Gluster geo-replication can be used for both a secondary backup solution or as an async mirroring solution. Setting it up isn’t hard, but it can be tricky, as I’ve ran into some troubles myself.
The first to do is create two Gluster volumes (master and slave) and make sure both machines run the exact same GlusterFS version.
Then make sure that you have passwordless ssh authentication between the servers.
We will use the following namings:
- g1 – the master server
- g2 – the slave server
- master-gluster – the master volume
- slave-gluster – the slave volume
Now we’ll create the geo-replication session between the master and the slave:
gluster volume geo-replication master-gluster g2::slave-gluster create push-pem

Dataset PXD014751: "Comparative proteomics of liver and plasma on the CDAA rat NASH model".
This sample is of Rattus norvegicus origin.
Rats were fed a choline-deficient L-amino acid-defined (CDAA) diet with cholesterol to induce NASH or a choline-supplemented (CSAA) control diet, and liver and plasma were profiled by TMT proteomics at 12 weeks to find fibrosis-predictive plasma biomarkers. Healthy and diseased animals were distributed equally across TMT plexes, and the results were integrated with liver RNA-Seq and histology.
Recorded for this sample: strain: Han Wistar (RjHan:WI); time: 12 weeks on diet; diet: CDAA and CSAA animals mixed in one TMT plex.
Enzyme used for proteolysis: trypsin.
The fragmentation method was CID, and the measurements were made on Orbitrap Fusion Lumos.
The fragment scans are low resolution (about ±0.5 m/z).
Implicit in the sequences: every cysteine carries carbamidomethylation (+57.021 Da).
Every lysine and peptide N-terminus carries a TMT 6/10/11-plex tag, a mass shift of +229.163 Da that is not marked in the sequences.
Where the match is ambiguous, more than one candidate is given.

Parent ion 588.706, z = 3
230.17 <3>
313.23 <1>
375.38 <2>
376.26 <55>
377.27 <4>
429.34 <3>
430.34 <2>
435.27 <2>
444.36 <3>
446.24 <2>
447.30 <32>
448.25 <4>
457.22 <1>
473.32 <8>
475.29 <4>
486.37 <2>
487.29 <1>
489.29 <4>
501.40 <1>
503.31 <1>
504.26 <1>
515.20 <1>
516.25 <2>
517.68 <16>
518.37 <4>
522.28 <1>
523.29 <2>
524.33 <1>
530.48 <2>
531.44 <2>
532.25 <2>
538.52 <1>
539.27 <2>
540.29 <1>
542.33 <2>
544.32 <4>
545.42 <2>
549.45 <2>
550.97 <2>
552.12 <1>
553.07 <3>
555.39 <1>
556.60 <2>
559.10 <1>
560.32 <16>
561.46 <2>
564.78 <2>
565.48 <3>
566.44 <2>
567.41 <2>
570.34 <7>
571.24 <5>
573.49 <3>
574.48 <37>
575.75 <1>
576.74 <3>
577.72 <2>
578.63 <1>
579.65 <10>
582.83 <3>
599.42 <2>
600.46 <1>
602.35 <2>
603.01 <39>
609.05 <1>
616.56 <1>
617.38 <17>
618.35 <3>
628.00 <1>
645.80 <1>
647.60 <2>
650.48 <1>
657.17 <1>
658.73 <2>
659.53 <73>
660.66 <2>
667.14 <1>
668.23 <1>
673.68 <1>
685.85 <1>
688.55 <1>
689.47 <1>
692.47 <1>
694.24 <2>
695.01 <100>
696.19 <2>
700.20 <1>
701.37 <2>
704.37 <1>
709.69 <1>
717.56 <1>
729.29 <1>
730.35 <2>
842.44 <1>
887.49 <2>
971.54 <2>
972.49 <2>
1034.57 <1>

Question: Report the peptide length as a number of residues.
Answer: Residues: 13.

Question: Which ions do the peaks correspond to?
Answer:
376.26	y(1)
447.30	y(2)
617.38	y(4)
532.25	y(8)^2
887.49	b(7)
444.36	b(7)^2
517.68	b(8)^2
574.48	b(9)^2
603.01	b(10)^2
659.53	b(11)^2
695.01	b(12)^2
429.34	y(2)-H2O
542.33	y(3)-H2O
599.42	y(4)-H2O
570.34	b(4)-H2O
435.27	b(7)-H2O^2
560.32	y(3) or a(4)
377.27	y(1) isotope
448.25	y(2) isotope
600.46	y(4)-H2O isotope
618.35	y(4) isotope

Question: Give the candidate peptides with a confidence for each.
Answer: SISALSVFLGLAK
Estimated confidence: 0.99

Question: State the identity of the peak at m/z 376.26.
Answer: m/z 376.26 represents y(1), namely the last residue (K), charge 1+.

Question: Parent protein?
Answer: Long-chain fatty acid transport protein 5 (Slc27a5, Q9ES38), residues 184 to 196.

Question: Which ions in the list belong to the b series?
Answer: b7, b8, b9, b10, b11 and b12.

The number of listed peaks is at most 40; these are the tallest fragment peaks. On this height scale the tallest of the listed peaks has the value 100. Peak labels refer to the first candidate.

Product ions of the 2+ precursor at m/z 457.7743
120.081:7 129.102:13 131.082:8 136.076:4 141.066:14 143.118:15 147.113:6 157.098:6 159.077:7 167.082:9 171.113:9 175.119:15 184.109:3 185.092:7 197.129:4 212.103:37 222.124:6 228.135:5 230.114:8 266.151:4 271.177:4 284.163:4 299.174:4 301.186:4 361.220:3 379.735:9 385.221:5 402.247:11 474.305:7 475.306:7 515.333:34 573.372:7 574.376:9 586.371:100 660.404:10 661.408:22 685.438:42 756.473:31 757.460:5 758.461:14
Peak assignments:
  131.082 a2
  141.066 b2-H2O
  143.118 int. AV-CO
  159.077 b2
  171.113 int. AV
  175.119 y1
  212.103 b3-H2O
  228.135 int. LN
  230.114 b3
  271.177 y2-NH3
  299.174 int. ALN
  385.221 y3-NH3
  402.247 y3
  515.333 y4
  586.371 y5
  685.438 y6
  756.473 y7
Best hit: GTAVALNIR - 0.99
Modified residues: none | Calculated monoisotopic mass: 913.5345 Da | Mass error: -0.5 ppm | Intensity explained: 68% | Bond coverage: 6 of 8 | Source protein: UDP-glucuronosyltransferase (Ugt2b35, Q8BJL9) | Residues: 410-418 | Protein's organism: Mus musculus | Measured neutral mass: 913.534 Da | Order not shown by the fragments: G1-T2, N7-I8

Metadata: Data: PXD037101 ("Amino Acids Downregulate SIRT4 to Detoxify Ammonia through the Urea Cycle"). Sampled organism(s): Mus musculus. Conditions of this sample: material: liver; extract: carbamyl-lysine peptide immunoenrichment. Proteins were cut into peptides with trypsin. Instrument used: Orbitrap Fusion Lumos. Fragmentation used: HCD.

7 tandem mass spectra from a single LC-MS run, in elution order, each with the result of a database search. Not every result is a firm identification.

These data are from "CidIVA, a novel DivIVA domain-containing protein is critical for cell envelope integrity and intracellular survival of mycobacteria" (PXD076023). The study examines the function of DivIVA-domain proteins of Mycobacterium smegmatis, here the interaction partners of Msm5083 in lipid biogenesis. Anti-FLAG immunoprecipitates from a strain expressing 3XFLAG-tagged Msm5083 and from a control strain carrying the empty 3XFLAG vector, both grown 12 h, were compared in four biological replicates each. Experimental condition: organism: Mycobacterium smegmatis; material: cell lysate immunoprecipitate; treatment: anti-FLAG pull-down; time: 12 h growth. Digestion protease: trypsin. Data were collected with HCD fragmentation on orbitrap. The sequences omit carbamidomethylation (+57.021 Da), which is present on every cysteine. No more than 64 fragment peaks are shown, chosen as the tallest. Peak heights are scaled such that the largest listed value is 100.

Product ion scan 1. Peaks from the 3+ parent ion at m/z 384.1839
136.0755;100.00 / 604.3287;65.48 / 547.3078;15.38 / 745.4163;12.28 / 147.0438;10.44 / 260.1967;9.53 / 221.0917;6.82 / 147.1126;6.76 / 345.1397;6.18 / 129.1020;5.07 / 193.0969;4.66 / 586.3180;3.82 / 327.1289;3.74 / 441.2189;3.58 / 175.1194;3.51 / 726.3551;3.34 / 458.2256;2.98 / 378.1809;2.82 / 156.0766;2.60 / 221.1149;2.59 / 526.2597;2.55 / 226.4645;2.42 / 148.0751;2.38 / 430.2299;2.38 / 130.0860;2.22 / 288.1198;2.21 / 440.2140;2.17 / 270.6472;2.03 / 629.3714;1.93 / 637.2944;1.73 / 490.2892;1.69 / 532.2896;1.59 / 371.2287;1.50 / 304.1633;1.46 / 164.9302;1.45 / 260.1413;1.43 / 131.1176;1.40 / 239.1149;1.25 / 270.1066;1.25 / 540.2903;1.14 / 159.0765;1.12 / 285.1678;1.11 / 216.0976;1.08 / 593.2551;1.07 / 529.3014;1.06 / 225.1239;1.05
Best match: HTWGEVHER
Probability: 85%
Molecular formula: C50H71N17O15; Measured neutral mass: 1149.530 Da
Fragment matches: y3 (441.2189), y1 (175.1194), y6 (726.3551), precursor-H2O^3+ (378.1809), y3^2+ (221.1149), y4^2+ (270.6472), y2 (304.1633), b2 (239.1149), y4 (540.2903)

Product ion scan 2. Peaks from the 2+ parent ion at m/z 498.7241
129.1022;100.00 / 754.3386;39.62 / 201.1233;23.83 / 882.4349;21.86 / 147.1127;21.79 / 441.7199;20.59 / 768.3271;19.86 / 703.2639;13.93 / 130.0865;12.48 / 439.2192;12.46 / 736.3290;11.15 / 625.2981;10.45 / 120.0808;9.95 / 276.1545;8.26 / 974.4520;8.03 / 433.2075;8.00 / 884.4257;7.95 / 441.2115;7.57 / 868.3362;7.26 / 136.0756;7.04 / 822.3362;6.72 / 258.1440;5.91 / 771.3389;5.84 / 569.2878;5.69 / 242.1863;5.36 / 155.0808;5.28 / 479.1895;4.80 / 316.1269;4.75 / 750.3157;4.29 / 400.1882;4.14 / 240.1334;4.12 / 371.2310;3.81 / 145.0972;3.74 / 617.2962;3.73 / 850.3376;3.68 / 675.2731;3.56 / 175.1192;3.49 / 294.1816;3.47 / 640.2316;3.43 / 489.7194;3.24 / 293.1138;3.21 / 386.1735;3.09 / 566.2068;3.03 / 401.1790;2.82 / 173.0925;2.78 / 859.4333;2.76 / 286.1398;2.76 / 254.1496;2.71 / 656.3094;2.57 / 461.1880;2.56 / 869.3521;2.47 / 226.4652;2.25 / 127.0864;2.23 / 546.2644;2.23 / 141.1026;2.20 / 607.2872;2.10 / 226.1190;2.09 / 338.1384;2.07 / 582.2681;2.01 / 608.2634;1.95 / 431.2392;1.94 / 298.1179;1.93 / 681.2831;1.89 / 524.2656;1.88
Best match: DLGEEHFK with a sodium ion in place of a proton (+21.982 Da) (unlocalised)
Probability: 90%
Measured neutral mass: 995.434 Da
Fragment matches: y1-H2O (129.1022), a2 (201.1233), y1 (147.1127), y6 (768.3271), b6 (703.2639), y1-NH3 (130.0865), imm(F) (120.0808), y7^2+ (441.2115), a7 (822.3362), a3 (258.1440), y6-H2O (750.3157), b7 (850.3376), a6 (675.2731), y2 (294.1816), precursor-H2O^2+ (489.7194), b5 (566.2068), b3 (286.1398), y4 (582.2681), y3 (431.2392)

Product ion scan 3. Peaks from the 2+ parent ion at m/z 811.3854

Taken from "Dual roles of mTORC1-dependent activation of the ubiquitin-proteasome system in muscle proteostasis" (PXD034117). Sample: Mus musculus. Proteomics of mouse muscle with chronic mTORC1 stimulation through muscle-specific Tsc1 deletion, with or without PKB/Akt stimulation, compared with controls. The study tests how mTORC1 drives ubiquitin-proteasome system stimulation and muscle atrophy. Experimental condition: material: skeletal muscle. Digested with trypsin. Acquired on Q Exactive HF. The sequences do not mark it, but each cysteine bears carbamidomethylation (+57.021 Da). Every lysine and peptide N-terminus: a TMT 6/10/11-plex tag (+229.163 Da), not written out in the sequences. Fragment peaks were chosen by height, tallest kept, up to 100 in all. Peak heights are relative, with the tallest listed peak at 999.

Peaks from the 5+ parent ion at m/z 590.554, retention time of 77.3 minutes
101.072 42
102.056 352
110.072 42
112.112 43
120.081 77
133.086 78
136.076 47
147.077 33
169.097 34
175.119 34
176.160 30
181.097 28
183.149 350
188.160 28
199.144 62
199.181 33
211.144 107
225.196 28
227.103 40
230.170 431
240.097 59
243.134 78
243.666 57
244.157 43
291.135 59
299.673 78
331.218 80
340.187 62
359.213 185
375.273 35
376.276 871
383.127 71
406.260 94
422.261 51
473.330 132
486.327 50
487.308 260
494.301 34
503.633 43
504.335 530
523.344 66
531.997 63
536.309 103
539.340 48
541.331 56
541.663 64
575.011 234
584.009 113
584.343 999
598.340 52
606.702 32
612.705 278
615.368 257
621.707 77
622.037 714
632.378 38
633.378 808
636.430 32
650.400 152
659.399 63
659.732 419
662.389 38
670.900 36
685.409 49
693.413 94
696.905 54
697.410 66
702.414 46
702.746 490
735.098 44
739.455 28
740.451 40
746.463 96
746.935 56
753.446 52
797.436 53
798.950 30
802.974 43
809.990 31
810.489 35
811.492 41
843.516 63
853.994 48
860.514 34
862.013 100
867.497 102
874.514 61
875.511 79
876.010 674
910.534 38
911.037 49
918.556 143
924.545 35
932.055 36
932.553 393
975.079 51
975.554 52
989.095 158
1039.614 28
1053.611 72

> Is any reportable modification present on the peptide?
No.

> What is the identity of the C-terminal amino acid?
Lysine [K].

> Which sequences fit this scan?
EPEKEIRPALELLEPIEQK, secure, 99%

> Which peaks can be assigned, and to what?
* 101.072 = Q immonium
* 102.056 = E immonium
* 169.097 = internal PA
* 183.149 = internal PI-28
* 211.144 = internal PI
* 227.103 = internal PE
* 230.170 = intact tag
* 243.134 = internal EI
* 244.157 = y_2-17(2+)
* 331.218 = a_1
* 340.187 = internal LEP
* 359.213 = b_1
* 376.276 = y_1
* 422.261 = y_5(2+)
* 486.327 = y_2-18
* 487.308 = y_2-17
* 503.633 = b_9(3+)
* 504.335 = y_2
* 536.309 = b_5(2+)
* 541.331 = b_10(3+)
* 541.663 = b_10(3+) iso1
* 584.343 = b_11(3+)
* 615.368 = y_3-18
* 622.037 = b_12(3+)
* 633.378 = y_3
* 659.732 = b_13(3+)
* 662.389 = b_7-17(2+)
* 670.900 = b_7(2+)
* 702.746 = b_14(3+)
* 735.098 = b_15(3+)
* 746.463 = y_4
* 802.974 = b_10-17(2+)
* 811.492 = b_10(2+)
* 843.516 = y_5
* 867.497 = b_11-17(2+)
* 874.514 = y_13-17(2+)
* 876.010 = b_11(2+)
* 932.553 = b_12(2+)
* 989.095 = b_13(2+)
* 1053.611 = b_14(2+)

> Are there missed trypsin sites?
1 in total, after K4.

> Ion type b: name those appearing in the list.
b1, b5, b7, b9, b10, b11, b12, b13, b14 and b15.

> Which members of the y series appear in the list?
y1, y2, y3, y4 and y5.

If you don’t need verification, you can replace
no-verify. You can also use the
force argument if needed.
If everything went well, then you can proceed to start the session with the following command:
gluster volume get-replication master-gluster g2::slave-gluster start
I have encountered a problem where the status was always faulty and I’ve managed to fix it by changing one bit of configuration, using the following command:
gluster volume get-replication master-gluster g2::slave-gluster config remote_gsyncd /usr/lib/x86_64-linux-gnu/glusterfs/gsyncd
Tip: If creating a session doesn’t work from the master server, you can try it from the slave one, as long as they are peered.